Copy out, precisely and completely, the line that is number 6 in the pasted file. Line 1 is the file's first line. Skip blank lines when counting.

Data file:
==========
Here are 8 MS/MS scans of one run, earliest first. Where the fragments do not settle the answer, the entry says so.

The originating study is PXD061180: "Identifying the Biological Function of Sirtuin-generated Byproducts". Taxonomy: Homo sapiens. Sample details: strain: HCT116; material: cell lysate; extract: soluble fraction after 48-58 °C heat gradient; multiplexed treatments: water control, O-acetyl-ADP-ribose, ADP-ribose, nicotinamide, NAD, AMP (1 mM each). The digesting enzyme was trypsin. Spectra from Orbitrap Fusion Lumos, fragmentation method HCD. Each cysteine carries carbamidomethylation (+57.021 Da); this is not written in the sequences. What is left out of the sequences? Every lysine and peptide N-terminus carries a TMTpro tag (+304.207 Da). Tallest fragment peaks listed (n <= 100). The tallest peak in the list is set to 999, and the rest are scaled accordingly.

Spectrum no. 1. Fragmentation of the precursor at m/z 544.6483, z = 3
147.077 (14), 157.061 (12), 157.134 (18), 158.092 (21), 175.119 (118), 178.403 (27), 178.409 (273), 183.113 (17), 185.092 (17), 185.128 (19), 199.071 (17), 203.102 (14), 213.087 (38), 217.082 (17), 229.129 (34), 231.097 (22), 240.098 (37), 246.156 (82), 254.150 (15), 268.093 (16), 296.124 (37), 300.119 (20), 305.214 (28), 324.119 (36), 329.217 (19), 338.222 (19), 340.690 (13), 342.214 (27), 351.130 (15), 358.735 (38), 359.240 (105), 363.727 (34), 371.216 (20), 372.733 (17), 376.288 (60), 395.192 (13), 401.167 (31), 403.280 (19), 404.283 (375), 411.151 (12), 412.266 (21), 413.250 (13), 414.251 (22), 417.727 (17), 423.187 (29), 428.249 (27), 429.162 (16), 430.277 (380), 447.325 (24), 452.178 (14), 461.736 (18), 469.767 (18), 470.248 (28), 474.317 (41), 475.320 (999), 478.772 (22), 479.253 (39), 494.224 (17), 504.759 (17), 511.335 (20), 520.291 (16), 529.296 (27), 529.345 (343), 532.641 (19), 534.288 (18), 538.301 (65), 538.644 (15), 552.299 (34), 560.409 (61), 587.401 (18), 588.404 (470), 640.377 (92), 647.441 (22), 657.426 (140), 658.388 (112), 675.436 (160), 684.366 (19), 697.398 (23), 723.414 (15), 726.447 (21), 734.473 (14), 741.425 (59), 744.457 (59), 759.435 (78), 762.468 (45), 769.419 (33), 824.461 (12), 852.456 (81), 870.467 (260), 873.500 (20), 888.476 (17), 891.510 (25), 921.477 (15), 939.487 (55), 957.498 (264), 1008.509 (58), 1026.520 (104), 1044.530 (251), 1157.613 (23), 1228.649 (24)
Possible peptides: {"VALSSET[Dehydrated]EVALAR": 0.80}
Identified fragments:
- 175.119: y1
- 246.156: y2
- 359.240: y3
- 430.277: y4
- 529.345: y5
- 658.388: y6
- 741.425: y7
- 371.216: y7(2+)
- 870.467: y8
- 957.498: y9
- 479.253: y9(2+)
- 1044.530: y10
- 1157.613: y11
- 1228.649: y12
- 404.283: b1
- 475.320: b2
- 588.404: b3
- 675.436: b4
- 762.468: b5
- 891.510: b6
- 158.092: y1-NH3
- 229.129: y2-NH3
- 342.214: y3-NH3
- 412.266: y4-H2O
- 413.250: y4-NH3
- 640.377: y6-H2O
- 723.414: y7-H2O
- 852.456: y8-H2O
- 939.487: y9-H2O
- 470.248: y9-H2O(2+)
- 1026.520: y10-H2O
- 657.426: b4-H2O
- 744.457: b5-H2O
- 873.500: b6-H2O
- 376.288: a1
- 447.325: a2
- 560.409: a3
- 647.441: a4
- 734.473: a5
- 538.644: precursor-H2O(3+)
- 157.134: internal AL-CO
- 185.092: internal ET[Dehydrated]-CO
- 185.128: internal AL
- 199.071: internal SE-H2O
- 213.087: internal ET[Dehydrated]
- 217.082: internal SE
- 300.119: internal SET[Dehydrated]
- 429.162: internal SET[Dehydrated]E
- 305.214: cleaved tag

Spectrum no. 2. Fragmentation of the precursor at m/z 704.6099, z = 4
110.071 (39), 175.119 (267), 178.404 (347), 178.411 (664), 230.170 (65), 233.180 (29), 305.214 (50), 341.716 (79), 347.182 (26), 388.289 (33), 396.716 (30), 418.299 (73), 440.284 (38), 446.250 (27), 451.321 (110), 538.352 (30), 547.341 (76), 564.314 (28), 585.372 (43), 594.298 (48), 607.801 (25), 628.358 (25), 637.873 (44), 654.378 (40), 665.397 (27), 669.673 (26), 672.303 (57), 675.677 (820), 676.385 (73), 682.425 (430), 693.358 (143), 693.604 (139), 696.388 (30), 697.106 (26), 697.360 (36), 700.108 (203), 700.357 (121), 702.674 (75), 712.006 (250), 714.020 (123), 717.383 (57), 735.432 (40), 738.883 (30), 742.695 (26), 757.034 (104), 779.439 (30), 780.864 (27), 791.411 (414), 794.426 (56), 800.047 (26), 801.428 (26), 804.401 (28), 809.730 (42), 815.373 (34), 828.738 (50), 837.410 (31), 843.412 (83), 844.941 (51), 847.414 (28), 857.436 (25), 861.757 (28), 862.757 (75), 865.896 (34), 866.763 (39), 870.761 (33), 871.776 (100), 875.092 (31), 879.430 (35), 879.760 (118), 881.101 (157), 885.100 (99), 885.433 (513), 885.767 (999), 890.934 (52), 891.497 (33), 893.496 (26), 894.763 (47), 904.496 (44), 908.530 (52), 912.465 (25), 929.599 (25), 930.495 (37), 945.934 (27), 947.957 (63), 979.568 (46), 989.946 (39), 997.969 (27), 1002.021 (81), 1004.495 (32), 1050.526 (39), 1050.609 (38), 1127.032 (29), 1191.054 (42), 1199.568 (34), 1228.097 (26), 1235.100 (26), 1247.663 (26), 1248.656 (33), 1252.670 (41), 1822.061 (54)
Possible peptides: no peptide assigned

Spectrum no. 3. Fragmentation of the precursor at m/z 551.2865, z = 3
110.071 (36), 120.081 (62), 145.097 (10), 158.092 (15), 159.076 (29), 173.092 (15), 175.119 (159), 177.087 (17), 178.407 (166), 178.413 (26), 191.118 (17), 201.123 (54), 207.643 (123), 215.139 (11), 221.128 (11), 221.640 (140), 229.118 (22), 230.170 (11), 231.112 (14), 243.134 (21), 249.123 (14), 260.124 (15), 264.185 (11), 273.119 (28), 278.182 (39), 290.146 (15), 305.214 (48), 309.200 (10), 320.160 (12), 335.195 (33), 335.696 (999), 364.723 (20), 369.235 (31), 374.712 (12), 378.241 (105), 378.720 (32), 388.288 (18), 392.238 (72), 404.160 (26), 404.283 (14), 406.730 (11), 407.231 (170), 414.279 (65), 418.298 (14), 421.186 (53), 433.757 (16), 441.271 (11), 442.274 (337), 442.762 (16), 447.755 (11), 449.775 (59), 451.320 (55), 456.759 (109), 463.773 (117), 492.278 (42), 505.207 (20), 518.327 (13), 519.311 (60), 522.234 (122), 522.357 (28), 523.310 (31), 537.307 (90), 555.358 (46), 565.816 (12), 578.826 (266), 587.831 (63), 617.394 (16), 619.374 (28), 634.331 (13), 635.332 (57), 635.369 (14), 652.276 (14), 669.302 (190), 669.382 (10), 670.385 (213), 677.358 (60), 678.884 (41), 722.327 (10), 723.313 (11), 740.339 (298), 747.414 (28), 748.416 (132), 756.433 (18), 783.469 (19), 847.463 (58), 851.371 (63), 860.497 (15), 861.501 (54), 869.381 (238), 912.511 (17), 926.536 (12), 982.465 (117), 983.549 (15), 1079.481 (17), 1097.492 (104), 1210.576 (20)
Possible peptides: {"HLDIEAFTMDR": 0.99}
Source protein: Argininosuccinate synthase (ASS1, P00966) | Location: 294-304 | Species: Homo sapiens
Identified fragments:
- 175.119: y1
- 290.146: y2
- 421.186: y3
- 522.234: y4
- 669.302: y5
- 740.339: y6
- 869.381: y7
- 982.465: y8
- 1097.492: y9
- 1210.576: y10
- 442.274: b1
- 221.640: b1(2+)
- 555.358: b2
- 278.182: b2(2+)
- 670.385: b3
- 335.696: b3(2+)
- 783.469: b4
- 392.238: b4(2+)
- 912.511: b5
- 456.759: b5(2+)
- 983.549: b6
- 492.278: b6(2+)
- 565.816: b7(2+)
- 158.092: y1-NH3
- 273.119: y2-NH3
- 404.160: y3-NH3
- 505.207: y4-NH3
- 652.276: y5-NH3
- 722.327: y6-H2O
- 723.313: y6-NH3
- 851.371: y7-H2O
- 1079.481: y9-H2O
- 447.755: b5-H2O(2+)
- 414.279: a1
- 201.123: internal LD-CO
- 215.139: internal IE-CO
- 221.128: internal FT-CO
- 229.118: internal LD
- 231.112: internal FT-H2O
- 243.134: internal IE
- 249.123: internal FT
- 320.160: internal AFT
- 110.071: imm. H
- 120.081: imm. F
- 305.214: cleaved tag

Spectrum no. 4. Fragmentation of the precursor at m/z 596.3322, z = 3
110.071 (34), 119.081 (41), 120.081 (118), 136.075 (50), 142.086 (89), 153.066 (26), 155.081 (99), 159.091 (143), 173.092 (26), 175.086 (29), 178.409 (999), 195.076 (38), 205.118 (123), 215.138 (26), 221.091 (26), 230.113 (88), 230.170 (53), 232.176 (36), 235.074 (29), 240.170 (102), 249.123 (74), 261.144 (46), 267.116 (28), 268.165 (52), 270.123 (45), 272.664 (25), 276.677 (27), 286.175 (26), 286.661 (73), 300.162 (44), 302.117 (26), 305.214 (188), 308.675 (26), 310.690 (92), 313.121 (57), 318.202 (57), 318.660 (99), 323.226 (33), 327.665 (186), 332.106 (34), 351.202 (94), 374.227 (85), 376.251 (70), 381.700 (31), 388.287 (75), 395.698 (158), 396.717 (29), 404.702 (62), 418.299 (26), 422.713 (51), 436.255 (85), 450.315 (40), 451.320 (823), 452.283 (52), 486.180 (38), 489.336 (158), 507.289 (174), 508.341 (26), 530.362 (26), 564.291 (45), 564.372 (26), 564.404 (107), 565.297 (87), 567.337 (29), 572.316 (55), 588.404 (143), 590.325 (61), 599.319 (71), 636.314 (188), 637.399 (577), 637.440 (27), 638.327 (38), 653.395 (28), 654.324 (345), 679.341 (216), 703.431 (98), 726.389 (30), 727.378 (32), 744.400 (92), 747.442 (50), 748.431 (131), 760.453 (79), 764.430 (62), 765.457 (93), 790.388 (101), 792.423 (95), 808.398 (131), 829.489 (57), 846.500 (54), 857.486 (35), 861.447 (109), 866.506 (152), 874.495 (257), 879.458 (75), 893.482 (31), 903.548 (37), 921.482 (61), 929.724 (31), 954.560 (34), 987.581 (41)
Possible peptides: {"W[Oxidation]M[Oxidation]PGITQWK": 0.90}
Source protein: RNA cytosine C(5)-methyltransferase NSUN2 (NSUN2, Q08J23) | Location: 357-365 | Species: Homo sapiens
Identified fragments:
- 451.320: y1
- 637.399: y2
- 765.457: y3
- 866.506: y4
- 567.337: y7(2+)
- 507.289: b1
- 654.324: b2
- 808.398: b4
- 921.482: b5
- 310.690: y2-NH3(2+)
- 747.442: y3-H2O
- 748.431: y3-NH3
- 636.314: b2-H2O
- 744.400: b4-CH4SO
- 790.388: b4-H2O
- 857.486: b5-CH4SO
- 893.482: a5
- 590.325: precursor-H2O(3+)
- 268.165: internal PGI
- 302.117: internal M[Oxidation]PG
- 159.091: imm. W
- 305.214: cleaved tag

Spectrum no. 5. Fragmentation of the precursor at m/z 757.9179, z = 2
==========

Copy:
Identified fragments: